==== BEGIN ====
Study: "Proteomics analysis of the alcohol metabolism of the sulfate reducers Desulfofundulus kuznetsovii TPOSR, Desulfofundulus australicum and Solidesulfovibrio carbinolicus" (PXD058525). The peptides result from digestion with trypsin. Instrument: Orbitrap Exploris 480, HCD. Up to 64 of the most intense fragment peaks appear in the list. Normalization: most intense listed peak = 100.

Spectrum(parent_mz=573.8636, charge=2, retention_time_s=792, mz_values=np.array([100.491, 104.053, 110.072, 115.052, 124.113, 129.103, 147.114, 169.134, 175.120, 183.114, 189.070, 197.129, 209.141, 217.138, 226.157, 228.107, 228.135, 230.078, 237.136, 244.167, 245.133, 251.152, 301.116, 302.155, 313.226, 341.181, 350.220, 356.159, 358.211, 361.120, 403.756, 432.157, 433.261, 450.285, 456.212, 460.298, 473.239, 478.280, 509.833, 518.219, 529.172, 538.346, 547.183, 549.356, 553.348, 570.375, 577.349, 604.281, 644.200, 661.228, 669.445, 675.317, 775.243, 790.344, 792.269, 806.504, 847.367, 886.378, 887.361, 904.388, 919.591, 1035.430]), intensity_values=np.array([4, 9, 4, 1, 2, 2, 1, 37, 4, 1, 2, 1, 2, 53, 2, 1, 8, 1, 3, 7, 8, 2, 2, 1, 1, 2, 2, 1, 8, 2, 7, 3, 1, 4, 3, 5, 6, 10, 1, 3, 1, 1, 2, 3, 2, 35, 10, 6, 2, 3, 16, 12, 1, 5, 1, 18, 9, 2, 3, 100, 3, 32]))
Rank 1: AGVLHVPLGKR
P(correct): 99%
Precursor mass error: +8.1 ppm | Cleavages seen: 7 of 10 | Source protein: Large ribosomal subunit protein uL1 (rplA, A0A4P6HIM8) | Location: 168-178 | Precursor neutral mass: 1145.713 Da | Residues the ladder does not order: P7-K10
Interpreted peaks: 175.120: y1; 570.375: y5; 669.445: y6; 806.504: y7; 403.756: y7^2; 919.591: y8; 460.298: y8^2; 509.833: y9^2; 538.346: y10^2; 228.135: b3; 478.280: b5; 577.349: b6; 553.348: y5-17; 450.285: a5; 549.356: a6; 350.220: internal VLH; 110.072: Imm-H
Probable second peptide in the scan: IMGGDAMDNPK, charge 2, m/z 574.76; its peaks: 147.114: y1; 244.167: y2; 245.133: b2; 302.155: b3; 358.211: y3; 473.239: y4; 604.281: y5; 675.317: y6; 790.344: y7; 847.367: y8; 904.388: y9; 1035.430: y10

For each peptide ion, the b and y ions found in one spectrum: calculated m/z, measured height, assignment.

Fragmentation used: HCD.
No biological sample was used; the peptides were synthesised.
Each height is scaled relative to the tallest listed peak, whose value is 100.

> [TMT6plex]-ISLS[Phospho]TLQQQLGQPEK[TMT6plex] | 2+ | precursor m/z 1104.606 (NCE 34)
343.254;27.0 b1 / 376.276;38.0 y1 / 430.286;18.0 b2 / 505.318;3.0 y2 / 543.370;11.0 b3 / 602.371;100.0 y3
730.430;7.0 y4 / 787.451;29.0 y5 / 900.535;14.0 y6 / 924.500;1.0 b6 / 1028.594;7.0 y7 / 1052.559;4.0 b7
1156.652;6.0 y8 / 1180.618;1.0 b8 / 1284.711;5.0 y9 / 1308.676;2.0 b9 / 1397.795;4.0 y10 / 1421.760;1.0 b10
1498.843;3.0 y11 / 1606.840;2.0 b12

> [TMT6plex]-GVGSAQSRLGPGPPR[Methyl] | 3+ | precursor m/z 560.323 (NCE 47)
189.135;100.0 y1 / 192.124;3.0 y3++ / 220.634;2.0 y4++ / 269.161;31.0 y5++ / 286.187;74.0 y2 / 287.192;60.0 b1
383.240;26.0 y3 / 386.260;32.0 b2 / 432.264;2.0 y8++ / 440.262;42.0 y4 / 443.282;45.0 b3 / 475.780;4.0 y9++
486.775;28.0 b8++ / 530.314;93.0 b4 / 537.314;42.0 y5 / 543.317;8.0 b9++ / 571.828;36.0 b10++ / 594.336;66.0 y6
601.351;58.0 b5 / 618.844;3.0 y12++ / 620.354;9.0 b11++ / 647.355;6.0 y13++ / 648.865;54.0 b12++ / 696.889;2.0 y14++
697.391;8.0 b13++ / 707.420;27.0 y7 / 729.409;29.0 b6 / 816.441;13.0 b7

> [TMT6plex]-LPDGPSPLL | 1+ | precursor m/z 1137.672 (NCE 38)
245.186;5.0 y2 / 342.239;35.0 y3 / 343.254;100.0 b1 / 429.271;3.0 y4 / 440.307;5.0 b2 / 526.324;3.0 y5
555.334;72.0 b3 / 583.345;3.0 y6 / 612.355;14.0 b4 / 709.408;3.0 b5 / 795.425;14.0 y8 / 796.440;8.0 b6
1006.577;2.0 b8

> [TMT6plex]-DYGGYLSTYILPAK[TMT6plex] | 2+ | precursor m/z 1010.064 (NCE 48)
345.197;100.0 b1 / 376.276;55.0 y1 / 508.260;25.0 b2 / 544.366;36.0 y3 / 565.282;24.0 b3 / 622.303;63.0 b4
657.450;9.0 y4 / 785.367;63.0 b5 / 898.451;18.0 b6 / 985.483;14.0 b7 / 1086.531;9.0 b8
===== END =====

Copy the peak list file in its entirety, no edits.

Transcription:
Study: "Proteomics analysis of the alcohol metabolism of the sulfate reducers Desulfofundulus kuznetsovii TPOSR, Desulfofundulus australicum and Solidesulfovibrio carbinolicus" (PXD058525). The peptides result from digestion with trypsin. Instrument: Orbitrap Exploris 480, HCD. Up to 64 of the most intense fragment peaks appear in the list. Normalization: most intense listed peak = 100.

Spectrum(parent_mz=573.8636, charge=2, retention_time_s=792, mz_values=np.array([100.491, 104.053, 110.072, 115.052, 124.113, 129.103, 147.114, 169.134, 175.120, 183.114, 189.070, 197.129, 209.141, 217.138, 226.157, 228.107, 228.135, 230.078, 237.136, 244.167, 245.133, 251.152, 301.116, 302.155, 313.226, 341.181, 350.220, 356.159, 358.211, 361.120, 403.756, 432.157, 433.261, 450.285, 456.212, 460.298, 473.239, 478.280, 509.833, 518.219, 529.172, 538.346, 547.183, 549.356, 553.348, 570.375, 577.349, 604.281, 644.200, 661.228, 669.445, 675.317, 775.243, 790.344, 792.269, 806.504, 847.367, 886.378, 887.361, 904.388, 919.591, 1035.430]), intensity_values=np.array([4, 9, 4, 1, 2, 2, 1, 37, 4, 1, 2, 1, 2, 53, 2, 1, 8, 1, 3, 7, 8, 2, 2, 1, 1, 2, 2, 1, 8, 2, 7, 3, 1, 4, 3, 5, 6, 10, 1, 3, 1, 1, 2, 3, 2, 35, 10, 6, 2, 3, 16, 12, 1, 5, 1, 18, 9, 2, 3, 100, 3, 32]))
Rank 1: AGVLHVPLGKR
P(correct): 99%
Precursor mass error: +8.1 ppm | Cleavages seen: 7 of 10 | Source protein: Large ribosomal subunit protein uL1 (rplA, A0A4P6HIM8) | Location: 168-178 | Precursor neutral mass: 1145.713 Da | Residues the ladder does not order: P7-K10
Interpreted peaks: 175.120: y1; 570.375: y5; 669.445: y6; 806.504: y7; 403.756: y7^2; 919.591: y8; 460.298: y8^2; 509.833: y9^2; 538.346: y10^2; 228.135: b3; 478.280: b5; 577.349: b6; 553.348: y5-17; 450.285: a5; 549.356: a6; 350.220: internal VLH; 110.072: Imm-H
Probable second peptide in the scan: IMGGDAMDNPK, charge 2, m/z 574.76; its peaks: 147.114: y1; 244.167: y2; 245.133: b2; 302.155: b3; 358.211: y3; 473.239: y4; 604.281: y5; 675.317: y6; 790.344: y7; 847.367: y8; 904.388: y9; 1035.430: y10

For each peptide ion, the b and y ions found in one spectrum: calculated m/z, measured height, assignment.

Fragmentation used: HCD.
No biological sample was used; the peptides were synthesised.
Each height is scaled relative to the tallest listed peak, whose value is 100.

> [TMT6plex]-ISLS[Phospho]TLQQQLGQPEK[TMT6plex] | 2+ | precursor m/z 1104.606 (NCE 34)
343.254;27.0 b1 / 376.276;38.0 y1 / 430.286;18.0 b2 / 505.318;3.0 y2 / 543.370;11.0 b3 / 602.371;100.0 y3
730.430;7.0 y4 / 787.451;29.0 y5 / 900.535;14.0 y6 / 924.500;1.0 b6 / 1028.594;7.0 y7 / 1052.559;4.0 b7
1156.652;6.0 y8 / 1180.618;1.0 b8 / 1284.711;5.0 y9 / 1308.676;2.0 b9 / 1397.795;4.0 y10 / 1421.760;1.0 b10
1498.843;3.0 y11 / 1606.840;2.0 b12

> [TMT6plex]-GVGSAQSRLGPGPPR[Methyl] | 3+ | precursor m/z 560.323 (NCE 47)
189.135;100.0 y1 / 192.124;3.0 y3++ / 220.634;2.0 y4++ / 269.161;31.0 y5++ / 286.187;74.0 y2 / 287.192;60.0 b1
383.240;26.0 y3 / 386.260;32.0 b2 / 432.264;2.0 y8++ / 440.262;42.0 y4 / 443.282;45.0 b3 / 475.780;4.0 y9++
486.775;28.0 b8++ / 530.314;93.0 b4 / 537.314;42.0 y5 / 543.317;8.0 b9++ / 571.828;36.0 b10++ / 594.336;66.0 y6
601.351;58.0 b5 / 618.844;3.0 y12++ / 620.354;9.0 b11++ / 647.355;6.0 y13++ / 648.865;54.0 b12++ / 696.889;2.0 y14++
697.391;8.0 b13++ / 707.420;27.0 y7 / 729.409;29.0 b6 / 816.441;13.0 b7

> [TMT6plex]-LPDGPSPLL | 1+ | precursor m/z 1137.672 (NCE 38)
245.186;5.0 y2 / 342.239;35.0 y3 / 343.254;100.0 b1 / 429.271;3.0 y4 / 440.307;5.0 b2 / 526.324;3.0 y5
555.334;72.0 b3 / 583.345;3.0 y6 / 612.355;14.0 b4 / 709.408;3.0 b5 / 795.425;14.0 y8 / 796.440;8.0 b6
1006.577;2.0 b8

> [TMT6plex]-DYGGYLSTYILPAK[TMT6plex] | 2+ | precursor m/z 1010.064 (NCE 48)
345.197;100.0 b1 / 376.276;55.0 y1 / 508.260;25.0 b2 / 544.366;36.0 y3 / 565.282;24.0 b3 / 622.303;63.0 b4
657.450;9.0 y4 / 785.367;63.0 b5 / 898.451;18.0 b6 / 985.483;14.0 b7 / 1086.531;9.0 b8